Some CASAC members have argued that by giving the EPA Administrator a range (0.060–0.070 ppm), the CASAC had not taken away the Administrator’s discretion in making policy judgments on the level and form of the NAAQS. To the contrary, I argue that the upper value in the range is in effect a bright line that CASAC has indicated the Administrator should not go above based on the science. In short, under the new paradigm, CASAC has defined for the Administrator the upper level of excess risk that CASAC deems acceptable, even though they have not clearly identified the specific health risk level associated with the 0.070 ppm level.

I firmly believe that Administrator Johnson’s decisions on both the primary and secondary ozone Standards were consistent with the legislative authority accorded the Administrator under the CAA. Much was made of the fact that in the setting of the Ozone Standards, discussions took place between White House staff and, perhaps then President Bush, as the Standard was finalized. This is hardly surprising. Recall Bachmann (2007) recounted the discussions between President Clinton and Administrator Browner in 1997 and the draft memo to EPA Administrator Browner prepared by EPA staff for ultimate issuance over the signature of President Clinton (Clinton 1997).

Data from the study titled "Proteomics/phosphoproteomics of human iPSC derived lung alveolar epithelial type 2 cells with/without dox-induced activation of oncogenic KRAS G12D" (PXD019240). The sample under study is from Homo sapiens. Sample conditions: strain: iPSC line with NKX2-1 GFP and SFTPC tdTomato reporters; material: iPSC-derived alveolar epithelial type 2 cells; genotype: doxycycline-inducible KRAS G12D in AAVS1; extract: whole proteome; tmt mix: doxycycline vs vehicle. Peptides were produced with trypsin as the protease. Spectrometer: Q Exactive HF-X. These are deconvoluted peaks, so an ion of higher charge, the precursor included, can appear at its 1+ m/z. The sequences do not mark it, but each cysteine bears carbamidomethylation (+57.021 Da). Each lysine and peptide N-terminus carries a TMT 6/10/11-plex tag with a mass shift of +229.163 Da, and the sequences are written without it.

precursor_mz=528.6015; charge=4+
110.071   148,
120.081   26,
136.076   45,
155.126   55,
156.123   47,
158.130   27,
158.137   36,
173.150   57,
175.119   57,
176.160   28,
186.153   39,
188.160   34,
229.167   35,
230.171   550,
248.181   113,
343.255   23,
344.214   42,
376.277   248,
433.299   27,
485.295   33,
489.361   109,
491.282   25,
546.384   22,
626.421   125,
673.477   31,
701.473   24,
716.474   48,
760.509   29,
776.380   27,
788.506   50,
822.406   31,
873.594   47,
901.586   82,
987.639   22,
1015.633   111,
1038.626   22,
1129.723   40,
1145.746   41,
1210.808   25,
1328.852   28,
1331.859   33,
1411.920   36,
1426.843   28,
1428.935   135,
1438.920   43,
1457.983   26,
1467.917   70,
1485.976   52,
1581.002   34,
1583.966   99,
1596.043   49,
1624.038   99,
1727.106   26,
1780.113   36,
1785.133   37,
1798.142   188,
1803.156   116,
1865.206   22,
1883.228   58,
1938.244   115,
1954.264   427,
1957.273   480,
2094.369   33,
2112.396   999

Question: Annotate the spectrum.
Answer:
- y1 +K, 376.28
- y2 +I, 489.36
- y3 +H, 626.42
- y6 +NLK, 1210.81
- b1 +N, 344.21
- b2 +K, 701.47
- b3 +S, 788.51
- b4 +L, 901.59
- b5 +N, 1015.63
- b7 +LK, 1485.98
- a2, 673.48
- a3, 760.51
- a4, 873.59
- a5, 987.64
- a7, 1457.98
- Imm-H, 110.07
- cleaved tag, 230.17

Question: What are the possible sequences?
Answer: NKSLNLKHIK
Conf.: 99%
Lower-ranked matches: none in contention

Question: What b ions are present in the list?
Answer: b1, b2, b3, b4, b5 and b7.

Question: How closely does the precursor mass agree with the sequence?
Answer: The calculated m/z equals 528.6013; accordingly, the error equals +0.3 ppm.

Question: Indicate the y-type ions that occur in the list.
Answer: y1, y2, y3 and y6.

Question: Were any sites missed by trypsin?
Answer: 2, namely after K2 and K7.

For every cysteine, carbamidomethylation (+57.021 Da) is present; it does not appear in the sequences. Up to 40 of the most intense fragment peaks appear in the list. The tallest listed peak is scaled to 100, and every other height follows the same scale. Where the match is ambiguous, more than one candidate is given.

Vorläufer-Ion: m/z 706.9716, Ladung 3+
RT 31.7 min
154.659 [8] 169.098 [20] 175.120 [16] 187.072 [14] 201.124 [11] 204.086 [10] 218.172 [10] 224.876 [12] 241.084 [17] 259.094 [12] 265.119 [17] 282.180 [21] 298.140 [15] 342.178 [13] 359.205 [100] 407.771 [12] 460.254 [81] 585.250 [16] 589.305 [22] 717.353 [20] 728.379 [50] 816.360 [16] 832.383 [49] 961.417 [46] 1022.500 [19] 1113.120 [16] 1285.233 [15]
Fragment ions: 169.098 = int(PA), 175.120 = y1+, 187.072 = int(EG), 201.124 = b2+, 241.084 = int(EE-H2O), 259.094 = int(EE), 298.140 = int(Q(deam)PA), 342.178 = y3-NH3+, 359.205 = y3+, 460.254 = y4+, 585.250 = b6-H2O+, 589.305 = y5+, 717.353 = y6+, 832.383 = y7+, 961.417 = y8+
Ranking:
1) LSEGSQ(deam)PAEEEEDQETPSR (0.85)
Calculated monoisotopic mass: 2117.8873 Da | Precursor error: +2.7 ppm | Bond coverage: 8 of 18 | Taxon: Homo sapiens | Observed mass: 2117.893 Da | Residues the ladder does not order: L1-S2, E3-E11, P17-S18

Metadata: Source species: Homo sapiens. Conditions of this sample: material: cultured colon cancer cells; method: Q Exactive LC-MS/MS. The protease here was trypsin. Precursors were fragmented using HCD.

As soon as President Obama was sworn in on January 20, 2009, the then-White House Chief of Staff, Rahm Emanuel, issued a memorandum (Emanuel 2009) stating—“It is important that President Obama’s appointees and designees have the opportunity to review and approve any new or pending regulations.” The Emanuel memorandum then proceeded to outline explicit conditions for what qualified as new or pending regulations—for example, “all proposed or final regulations that have not been published in the Federal Register” and “consider extending for 60 days the effective date of regulations that have been published in the Federal Register but not yet taken effect.” The revised NAAQS for ambient ozone, published in the Federal Register, March 12, 2008 (EPA 2008), could hardly be viewed as new or pending in January 2009. Indeed, in the fall of 2008, the EPA had already initiated action on the next review of the Ozone NAAQS (Martin 2008). In initiating the new review, it was noted that CASAC advice on the previous review of the Standard represented “a mixture of scientific and policy considerations.” Nonetheless, EPA Administrator Lisa Jackson in late 2009, decided to proceed with “reconsideration” of the final Ozone NAAQS rule issued in March 2008 (EPA 2008). The decision to proceed with a “reconsideration” proposal was formally announced in the Federal Register in January 2010 (EPA 2010a). The “reconsideration” proposal noted—“With respect to CASAC’s recommended range of standard levels, EPA observed that the basis for CASAC’s recommendation appears to be a mixture of scientific and policy consideration.”